As each of the four showmanship finalists set their calves’ feet with accuracy and swiftness, keeping their animal’s profile displayed while simultaneously weaponizing their show stick to methodically scratch the belly of their calf, the judge shared what each student did well and where he might like to see some improvements. The class competition focuses solely on the physiological makeup of the animal, however, showmanship is a display of students’ knowledge and their ability to expertly exhibit the animal. Winning any grade of showmanship is highly sought-after, but senior showmanship holds a special place, as it is the last time these students will ever have the opportunity to compete as a junior livestock exhibitor.
With over 50 students battling it out in Senior Beef Cattle Showmanship at the Georgia Junior National Livestock Show held in February, Habersham County student Grace McClain was selected as the overall champion.
The win was announced to much applause — and tears on her end — as the 17-year-old shook the judge’s hand and led her calf out of the ring. Like many others, the past 12 months have been challenging for McClain, with COVID-19 crushing many of the show plans and ambitions for her senior year of high school. One dream it didn’t crush was the chance to attend the North American International Livestock Exposition, famously held in Louisville, Kentucky, each year. McClain exhibited four head of cattle on the notorious green shavings, including one of her family’s own bulls weighing in at more than a ton.
Although McClain began her livestock show journey as a fourth grader exhibiting swine through 4-H, she says it was her sixth-grade agriculture teacher who first exposed her to the world of showing cattle. The McClain family had no livestock at the time, but by the end of her sixth-grade year, they made the decision to go all in. Seven years later, the McLains own 140 head of registered Simmental cattle, which are exhibited all over the Southeast.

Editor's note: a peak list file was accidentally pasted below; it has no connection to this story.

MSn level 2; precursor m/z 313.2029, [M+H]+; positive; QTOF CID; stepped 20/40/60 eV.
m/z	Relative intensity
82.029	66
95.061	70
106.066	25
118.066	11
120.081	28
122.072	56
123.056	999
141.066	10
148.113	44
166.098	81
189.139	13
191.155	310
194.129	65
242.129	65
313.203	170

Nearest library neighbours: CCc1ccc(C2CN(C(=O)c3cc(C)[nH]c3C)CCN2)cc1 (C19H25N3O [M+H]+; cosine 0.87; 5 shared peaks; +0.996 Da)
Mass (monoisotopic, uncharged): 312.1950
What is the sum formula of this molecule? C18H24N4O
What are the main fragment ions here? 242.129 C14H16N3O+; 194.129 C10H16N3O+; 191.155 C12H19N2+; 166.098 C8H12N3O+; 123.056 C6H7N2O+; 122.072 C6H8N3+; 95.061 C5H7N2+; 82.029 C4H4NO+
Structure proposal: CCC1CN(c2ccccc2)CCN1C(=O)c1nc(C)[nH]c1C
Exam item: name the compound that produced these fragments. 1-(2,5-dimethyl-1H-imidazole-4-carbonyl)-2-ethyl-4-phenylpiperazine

“Sincerely, it’s all about learning,” says McClain. “We didn’t know what the heck we were doing when we first started. We would show up to shows without a chute. Now we have a whole cattle trailer with equipment on it.”
To excel in showmanship, McClain says she watches the winners. “You see the kids he’s pulling – the kids that are winning – and then that’s how I change to win.” The method seems to have worked well for her as she has won seventh-, eighth-, and ninth-grade state showmanship as well as being named this year’s senior champion. “After we won showmanship, I told my dad, ‘We can go home now,’ ” says McClain. “This is how I wanted to end my senior year to show that my hard work paid off.”
Her hard work includes being up at 6 a.m. each morning to bring the calves in from the pasture and feed them. After they’re tied under the fans, she’s off to school until lunch, where she is mainly enrolled in college courses. McClain works the calves for three to four hours each day, washing or rinsing their coats, practicing showmanship skills, and walking them for exercise.
While the cattle remain tied under the fans in the afternoons, McClain helps her mom with the family’s juice processing business, sold under the name Hazel Creek Cider. Then it’s back at night to feed the calves and turn them out to pasture.
Showing cattle is certainly McClain’s passion, however, it’s far from her only area of expertise. She was a National FFA Proficiency winner in the Agricultural Processing category, as well as a top four finalist for the Food Science and Technology Career Development Event. Additionally, she competes in the Employment Skills CDE and is also a three-time state finalist in Prepared Public Speaking, both of which are events within the FFA.
What makes it all just a little sweeter is the fact that for McClain, it’s not just about her. She also pours into those around her on a regular basis and takes time to mentor beginning showmen.
“A few days before coming to the state show, I had 10 folks at the house working on showmanship,” she says. “If I can give others the knowledge that I have, then what else is there? That’s all. I don’t have to show at all. I can just teach these kids.”
McClain has aspirations to teach elementary agriculture, but she is also strongly considering a path as a large animal vet or cattle embryologist. With plans to major in animal science and agricultural education, she is still waiting to hear if she got into her dream school: the University of Georgia.
Katie Murray is a lifelong promoter of agriculture and lover of good stories. She enjoys communicating the story of agriculture and of the people behind our industry.